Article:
Receiving reports of 'a vehicle driving all over the road', officers with the Montana Highway Patrol found a driver transporting five beehives. Thousands of Russian honey bees were flying about in the car. Checking in with headquarters, the troopers learned that this method of hauling bees does not require a permit; however, Montana's state apiarist did deem it 'very unsafe', so the driver was ticketed for careless driving.
Logan Shaulis, a 19-year-old man from Somerset, Pennsylvania, decided to set up a drink-driving checkpoint. At about 4am, he parked diagonally across the state highway and set up road flares. While one motorist, asked to produce his insurance papers, driving licence, and vehicle registration documents, was stopped at the one-man checkpoint, real officers showed up. At this point, Shaulis tried to give his 'service weapon', a BB pistol, to the passenger in the civilian vehicle, explaining: 'I can't get caught with this.' Shaulis, who was drunk at the time, faces various charges.
In other alcohol-related news, Kevin Kroll is a 41-year-old Dunbar Township, Pennsylvania, man who had a court appointment to be fingerprinted after a drink-driving arrest. When he walked into the courthouse, he had alcohol on his breath, so officers gave him a breath and blood test. He failed both and added a second drink-driving offense to his charge sheet.
A 58-year-old man was tending a sloped lawn near an embankment in
Wyoming County, New York, when his foot became stuck under the riding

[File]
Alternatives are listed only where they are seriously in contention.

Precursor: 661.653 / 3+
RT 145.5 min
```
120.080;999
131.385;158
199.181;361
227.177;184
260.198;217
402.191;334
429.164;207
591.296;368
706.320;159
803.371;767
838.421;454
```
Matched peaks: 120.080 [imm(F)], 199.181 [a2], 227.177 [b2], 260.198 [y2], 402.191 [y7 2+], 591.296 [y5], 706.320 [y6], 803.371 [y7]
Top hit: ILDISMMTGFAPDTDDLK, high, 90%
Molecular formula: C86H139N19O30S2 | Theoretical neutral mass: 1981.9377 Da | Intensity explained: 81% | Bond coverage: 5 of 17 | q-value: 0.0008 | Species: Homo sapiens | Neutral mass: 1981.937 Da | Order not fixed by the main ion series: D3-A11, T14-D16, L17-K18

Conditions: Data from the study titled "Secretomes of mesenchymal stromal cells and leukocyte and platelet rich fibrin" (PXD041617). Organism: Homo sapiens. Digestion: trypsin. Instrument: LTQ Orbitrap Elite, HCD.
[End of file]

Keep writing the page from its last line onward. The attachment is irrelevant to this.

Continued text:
lawnmower he was using. His cries for help were heard by Christopher Ratcliffe,
who attached a rope to the lawnmower, intending to pull the other man
to safety. Instead of reversing, the would-be Good Samaritan drove
forward, sending the victim, the lawnmower, and Ratcliffe's own
vehicle over the four-metre embankment. Although the lawnmower landed atop its
rider, he suffered only minor injuries.
Ratcliffe received a ticket for driving an uninsured, uninspected, and unregistered vehicle. He was later thrown in jail - on the same day, he had solicited donations for a bogus foundation and been caught with a bag of marijuana.
In Reno County, Kansas, sheriff's officers received a phone call from a motorist who had seen a car stranded in a ditch. Arriving on the scene, they found the vehicle's owner, 37-year-old Guy Allen Currie, asleep on top of it. Patrol captain Darrian Campbell reports: 'He was asleep with a plastic bag over him to keep moisture off, and he was wearing one rubber boot.' Awakened and asked for his ID, Currie pulled air out of his pocket to hand to the deputies. He has been charged with operating a motor vehicle while intoxicated and violating probation.
Emily Titterington was a mildly autistic teenager from Cornwall whose phobia of using the toilet sometimes left her avoiding defecation for extended periods. Her family tried to address her bowel issues by such means as homeopathy. These did not help: she ended up dying from a heart attack caused by constipation after having gone three months without a bowel movement. At a recent inquest, paramedics described arriving at the 16-year-old Titterington's home to find her 'vomiting faeces' and with a 'grossly extended abdomen'. One stated: 'Her lower ribs had been pushed out further than her pubic bone - I was shocked.' They had visited earlier in the evening in response to pain between the girl's shoulder blades, but she'd refused to go to hospital.
According to the Shanghai Daily, police officers in Heilongjiang province's Mundanjiang were called to the site of a roadside advertising screen that faces a local hospital. The screen, belonging to estate agent Hongyun, had begun showing pornographic video clips. After physically unplugging the video feed to the screen, which had been withdrawn from active use in May, officers visited the estate agent's office, where a man they identified as Meng was arrested. He had been viewing various videos on the computer that, unbeknownst to him, was still synched with the outdoor screen. Meng has been ordered to spend 10 days at a detention centre.